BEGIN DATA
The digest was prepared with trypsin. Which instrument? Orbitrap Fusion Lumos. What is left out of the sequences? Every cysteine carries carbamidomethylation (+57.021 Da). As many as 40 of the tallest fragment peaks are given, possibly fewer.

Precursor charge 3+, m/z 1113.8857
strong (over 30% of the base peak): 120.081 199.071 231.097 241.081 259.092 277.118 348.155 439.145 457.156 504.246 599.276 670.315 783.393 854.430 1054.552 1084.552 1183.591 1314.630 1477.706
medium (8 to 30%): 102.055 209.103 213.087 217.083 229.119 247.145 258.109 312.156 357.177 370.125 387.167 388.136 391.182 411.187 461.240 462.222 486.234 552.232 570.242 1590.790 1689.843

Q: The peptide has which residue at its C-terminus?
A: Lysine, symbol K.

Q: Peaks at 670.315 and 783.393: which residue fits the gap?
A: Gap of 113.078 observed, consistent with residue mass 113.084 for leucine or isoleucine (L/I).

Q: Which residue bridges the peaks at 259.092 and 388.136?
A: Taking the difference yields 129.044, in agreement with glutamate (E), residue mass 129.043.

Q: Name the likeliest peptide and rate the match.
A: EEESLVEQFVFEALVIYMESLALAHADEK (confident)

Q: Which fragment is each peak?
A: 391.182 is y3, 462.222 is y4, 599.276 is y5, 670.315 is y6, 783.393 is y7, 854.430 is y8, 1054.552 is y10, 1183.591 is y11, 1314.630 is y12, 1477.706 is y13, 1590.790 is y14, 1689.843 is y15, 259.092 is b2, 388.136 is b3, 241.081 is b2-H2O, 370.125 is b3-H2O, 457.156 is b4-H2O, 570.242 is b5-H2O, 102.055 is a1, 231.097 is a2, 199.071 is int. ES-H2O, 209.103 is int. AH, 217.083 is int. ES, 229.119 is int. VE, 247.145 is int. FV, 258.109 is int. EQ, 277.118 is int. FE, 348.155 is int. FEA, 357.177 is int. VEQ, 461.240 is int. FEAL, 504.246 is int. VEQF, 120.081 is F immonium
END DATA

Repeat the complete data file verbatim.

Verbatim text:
The digest was prepared with trypsin. Which instrument? Orbitrap Fusion Lumos. What is left out of the sequences? Every cysteine carries carbamidomethylation (+57.021 Da). As many as 40 of the tallest fragment peaks are given, possibly fewer.

Precursor charge 3+, m/z 1113.8857
strong (over 30% of the base peak): 120.081 199.071 231.097 241.081 259.092 277.118 348.155 439.145 457.156 504.246 599.276 670.315 783.393 854.430 1054.552 1084.552 1183.591 1314.630 1477.706
medium (8 to 30%): 102.055 209.103 213.087 217.083 229.119 247.145 258.109 312.156 357.177 370.125 387.167 388.136 391.182 411.187 461.240 462.222 486.234 552.232 570.242 1590.790 1689.843

Q: The peptide has which residue at its C-terminus?
A: Lysine, symbol K.

Q: Peaks at 670.315 and 783.393: which residue fits the gap?
A: Gap of 113.078 observed, consistent with residue mass 113.084 for leucine or isoleucine (L/I).

Q: Which residue bridges the peaks at 259.092 and 388.136?
A: Taking the difference yields 129.044, in agreement with glutamate (E), residue mass 129.043.

Q: Name the likeliest peptide and rate the match.
A: EEESLVEQFVFEALVIYMESLALAHADEK (confident)

Q: Which fragment is each peak?
A: 391.182 is y3, 462.222 is y4, 599.276 is y5, 670.315 is y6, 783.393 is y7, 854.430 is y8, 1054.552 is y10, 1183.591 is y11, 1314.630 is y12, 1477.706 is y13, 1590.790 is y14, 1689.843 is y15, 259.092 is b2, 388.136 is b3, 241.081 is b2-H2O, 370.125 is b3-H2O, 457.156 is b4-H2O, 570.242 is b5-H2O, 102.055 is a1, 231.097 is a2, 199.071 is int. ES-H2O, 209.103 is int. AH, 217.083 is int. ES, 229.119 is int. VE, 247.145 is int. FV, 258.109 is int. EQ, 277.118 is int. FE, 348.155 is int. FEA, 357.177 is int. VEQ, 461.240 is int. FEAL, 504.246 is int. VEQF, 120.081 is F immonium